Claimant's first group of arguments challenges the ALJ's assessment of his mental residual functional capacity. He claims that assessment is not supported by substantial evidence because (1) the ALJ did not properly relate the evidence to his conclusions recorded on the Psychiatric Review Technique form; (2) the ALJ failed to properly develop the record by failing to obtain psychiatric evidence for the twelve-month period prior to his denial decision; and (3) the ALJ failed to properly address the side effects of appellant's mitigating medication. Claimant did not raise the first two arguments in the district court. We therefore will not consider them. Crow v. Shalala, 40 F.3d 323, 324 (10th Cir.1994).


Claimant had a history of alcohol abuse. However, he stopped drinking in August 1992. He thus did not exhibit the loss of self-control necessary to establish disability based on alcoholism. See Coleman v. Chater, 58 F.3d 577, 579-80 (10th Cir.1995). Claimant was diagnosed as having other mental health problems, though there was some question whether they were independent of his alcoholism, see Appellant's App., Vol. II at 242. None of claimant's treating physicians indicated that these problems were disabling, and the ALJ found them to be adequately controlled through medication. Claimant contends that the ALJ failed to adequately consider claimant's testimony regarding the side effects of his medication (it made him drowsy), but there was conflicting evidence on the seriousness of these side effects. Credibility determinations are the province of the ALJ. Hamilton v. Secretary of Health & Human Servs., 961 F.2d 1495, 1499 (10th Cir.1992). We conclude that substantial evidence supports the ALJ's determination that claimant's mental impairments did not significantly compromise his ability to perform light work.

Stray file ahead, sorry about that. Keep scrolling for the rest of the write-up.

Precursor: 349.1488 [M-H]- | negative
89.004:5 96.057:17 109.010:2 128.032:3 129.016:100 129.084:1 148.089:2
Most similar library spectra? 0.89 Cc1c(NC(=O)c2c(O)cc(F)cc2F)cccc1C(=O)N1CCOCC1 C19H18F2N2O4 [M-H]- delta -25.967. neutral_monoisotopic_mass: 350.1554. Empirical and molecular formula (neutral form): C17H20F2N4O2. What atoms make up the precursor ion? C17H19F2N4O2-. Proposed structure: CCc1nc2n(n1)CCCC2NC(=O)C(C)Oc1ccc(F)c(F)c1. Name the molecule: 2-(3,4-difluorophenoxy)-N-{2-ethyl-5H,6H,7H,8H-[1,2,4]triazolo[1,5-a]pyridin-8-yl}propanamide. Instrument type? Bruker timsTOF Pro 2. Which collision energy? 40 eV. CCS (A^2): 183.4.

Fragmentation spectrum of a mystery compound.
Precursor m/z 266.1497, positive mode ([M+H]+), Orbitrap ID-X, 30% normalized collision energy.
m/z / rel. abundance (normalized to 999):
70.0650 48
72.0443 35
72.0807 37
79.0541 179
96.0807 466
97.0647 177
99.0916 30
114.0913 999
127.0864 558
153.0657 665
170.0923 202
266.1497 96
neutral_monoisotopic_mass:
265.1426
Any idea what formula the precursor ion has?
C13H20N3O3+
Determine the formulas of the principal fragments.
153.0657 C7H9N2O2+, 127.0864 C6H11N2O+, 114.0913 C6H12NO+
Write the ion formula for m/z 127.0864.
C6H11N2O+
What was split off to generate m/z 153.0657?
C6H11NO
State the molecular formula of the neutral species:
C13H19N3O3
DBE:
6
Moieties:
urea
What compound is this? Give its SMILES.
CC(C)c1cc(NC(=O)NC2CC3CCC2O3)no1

Claimant also contends that the Secretary failed to meet her step-five burden because she improperly relied on the Medical-Vocational Guidelines (Grids), improperly equated unskilled work with nonstressful work, and failed to elicit vocational testimony based on questions reflecting his limitations. Because substantial evidence supports the ALJ's conclusion that claimant's mental health impairments did not significantly compromise his ability to perform light work, the ALJ's reliance on the grids was permissible. See Gossett v. Bowen, 862 F.2d 802, 807-08 (10th Cir.1988).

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We AFFIRM the judgment of the district court.


Effective March 31, 1995, the functions of the Secretary of Health and Human Services in social security cases were transferred to the Commissioner of Social Security. P.L. No. 103-296. Pursuant to Fed. R.App. Proc. 43(c), Shirley S. Chater, Commissioner of Social Security, is substituted for Donna E. Shalala, Secretary of Health and Human Services, as the defendant in this action. Although we have substituted the Commissioner for the Secretary in the caption, in the text we continue to refer to the Secretary because she was the appropriate party at the time of the underlying decision


This order and judgment is not binding precedent, except under the doctrines of law of the case, res judicata, and collateral estoppel. The court generally disfavors the citation of orders and judgments; nevertheless, an order and judgment may be cited under the terms and conditions of 10th Cir. R. 36.3